She continued in the mayor’s office with another fellowship through June 2017 paid by Leadership for Educational Equity (LEE), an organization whose political arm gave $25,000 to the Power2Families PAC in 2000, which then bankrolled the candidacies of Austin Dannhaus for the OUSD District 1 seat, and Maiya Edgerly for the OUSD District 3 seat. Both candidates lost their races — despite record spending by Power2Families and other school privatizer organizations — to Sam Davis and VanCedric Williams.

In 2019, Mungia was a Surge Fellow in the Mayor’s office, a Black and Brown leadership development program, funded by wealthy backers of charter expansion, including the Walton Family Foundation and Michael Bloomberg.

Rochelle Jenkins, A District-6 parent, said she wanted the school board to pick a district representative who would speak for parents’ and families’ interests. “I hope the school board will choose a candidate who will represent our students and families first, and not Mayor Schaff and out-of-town billionaires.”

“In 2020, monied charter school interests tried to defeat a parent running in District 1 by spending big against him, but voters rejected that. It is incumbent on the school board to select a parent who will genuinely represent D6 families, and who won’t be given a leg-up because they intend to run in November,” said OUSD parent Rachel Latta.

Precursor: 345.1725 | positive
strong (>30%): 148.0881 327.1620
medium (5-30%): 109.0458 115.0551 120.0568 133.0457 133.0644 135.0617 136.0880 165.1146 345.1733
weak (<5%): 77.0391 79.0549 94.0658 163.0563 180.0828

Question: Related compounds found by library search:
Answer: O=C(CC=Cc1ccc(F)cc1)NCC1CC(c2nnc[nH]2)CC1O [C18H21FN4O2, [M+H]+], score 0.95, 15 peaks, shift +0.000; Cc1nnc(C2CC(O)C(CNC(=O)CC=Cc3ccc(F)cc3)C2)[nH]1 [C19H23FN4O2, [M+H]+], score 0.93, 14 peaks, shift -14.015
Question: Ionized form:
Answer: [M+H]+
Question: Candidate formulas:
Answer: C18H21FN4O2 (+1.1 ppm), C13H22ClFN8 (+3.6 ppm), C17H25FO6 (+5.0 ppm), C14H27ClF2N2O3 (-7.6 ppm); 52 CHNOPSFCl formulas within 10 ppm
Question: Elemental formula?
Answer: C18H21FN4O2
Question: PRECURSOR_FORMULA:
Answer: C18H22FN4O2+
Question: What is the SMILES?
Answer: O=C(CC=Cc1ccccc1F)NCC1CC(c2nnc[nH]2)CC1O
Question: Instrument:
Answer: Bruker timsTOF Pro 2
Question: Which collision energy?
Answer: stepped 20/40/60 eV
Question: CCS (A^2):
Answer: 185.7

In addition to seeking the temporary appointed position, Mungia is running for a four-year term in November as the District 6 representative.

Along with Mungia, the following eight candidates have applied for the vacant appointed position. They are:

Azlinah Tambu is a mother of two OUSD students at Parker Elementary. Since the announcement of intended school closures, she has been a leader in the fight to keep Parker open. She has lived in District 6 for eight years and in Oakland for 14 years.

David (Joel) Velasquez is an Oakland parent, an engineer and a business owner and has been involved with the district for 20 years. He has lived in District 6 for eight years.

David Correa, a former middle school teacher in OUSD for 10 years, currently manages the Victoria Theatre in San Francisco. He has two children in elementary school and has lived in Oakland for 12 years.

Janell Hampton has lived in Oakland for almost 40 years, including 10 years in District 6. She works for the California School Employees Association (CSEA), which represents food service workers, custodians, groundskeepers, para educators, bus drivers and security officers. She is a graduate of Skyline High School.

Julie Mendoza worked as an English teacher at Roosevelt Middle School in Oakland. She has lived nine years in Oakland, including four in District 6.

Kim Davis, a district 6 parent and long-time education advocate in Oakland, is a leader and founder of Parents United for Public Schools. She has lived in District 6 for 19 years.